If I remember correctly, a man by the name of Rolf Wetzel wrote a rather nutty book on chess where he cited some studies of visual imaginative abilities in support of his theory of how chess players calculate tactics. His idea was, there are certain patterns that are easy to see, and to maintain in a mental board position (for example, pawn moves) while there are others that are difficult to maintain and would prefer to either disappear or return to their original positions (for example, a sacrificed piece).
The ironic part may be that I can rarely go a night without playing a complete game of chess, against myself, in my head before falling asleep, then upon waking to my alarm clock, realise for the past hour, I've been working over my errors I made in that game. The unconscious mind is amazing.
♡ 42 ( +1 | -1 ) MCO, blindfoldedI don't see the practicality of studying something like MCO blindfolded, unless you possess for example a photographic memory. It is not working with tactical themes but study of theoretical material. I suppose if all you do is memorize the lines without reason for understanding, it works to book up.
To each his own, you can study MCO blindfolded, I prefer using using the 3 boards method. I only read it without sight of board immediately before tournament games.
♡ 23 ( +1 | -1 ) it's not an exersizei never meant to imply i just memorize lines without reason or understanding.. i study the lines to learn the reasons behind them.. and happen to remember the lines as well.. and do not have difficulty visualizing the board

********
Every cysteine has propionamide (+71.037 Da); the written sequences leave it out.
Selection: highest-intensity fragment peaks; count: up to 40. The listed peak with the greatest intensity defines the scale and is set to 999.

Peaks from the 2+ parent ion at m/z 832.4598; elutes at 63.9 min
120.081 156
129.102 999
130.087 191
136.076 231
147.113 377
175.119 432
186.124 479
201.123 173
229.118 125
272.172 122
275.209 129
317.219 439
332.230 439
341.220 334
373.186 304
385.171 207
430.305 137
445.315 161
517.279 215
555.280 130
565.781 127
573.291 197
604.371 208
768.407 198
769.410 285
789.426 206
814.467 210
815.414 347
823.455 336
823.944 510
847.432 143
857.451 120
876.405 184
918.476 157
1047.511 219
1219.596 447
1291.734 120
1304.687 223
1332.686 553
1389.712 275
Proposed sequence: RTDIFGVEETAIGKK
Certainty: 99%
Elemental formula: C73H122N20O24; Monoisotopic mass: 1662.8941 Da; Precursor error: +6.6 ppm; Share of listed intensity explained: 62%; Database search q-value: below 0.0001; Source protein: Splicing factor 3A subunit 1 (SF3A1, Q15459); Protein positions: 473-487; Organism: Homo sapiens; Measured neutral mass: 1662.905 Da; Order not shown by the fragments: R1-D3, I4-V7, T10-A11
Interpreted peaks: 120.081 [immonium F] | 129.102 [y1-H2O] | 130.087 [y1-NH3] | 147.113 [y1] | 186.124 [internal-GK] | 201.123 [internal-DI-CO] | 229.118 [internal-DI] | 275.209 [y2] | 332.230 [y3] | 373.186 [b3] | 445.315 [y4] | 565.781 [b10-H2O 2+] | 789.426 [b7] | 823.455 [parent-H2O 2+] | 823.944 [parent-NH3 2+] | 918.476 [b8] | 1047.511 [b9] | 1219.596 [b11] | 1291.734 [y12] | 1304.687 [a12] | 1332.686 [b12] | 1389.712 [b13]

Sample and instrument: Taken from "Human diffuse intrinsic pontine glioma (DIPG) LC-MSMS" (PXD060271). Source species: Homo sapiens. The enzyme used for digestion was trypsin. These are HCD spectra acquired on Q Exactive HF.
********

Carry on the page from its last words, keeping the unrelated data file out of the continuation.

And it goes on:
♡ 10 ( +1 | -1 ) in facthaving the board in front of me in a match is merely a formality.. it has little effect on how well i play
♡ 90 ( +1 | -1 ) A commendable effortI did not mean to imply you memorize lines without understanding, but instead noted that it is not uncommon for people to do this, with or without sight of the board.
It it commendable you can play equally with or without sight of a board. When playing OTB, I personally find sight of the board useful. When working over positions with multiple candidates, valid in their own respect, calculation is of course done imaginatively (in the head), but the presense of the position allows for a quick, clean start to the calculation of the next candidate. Working through this in a serious fashion without sight of the board puts an undue amount of strain on the player. I suppose for the price of accolades and/or bragging rights, people do it, but it is not healthy.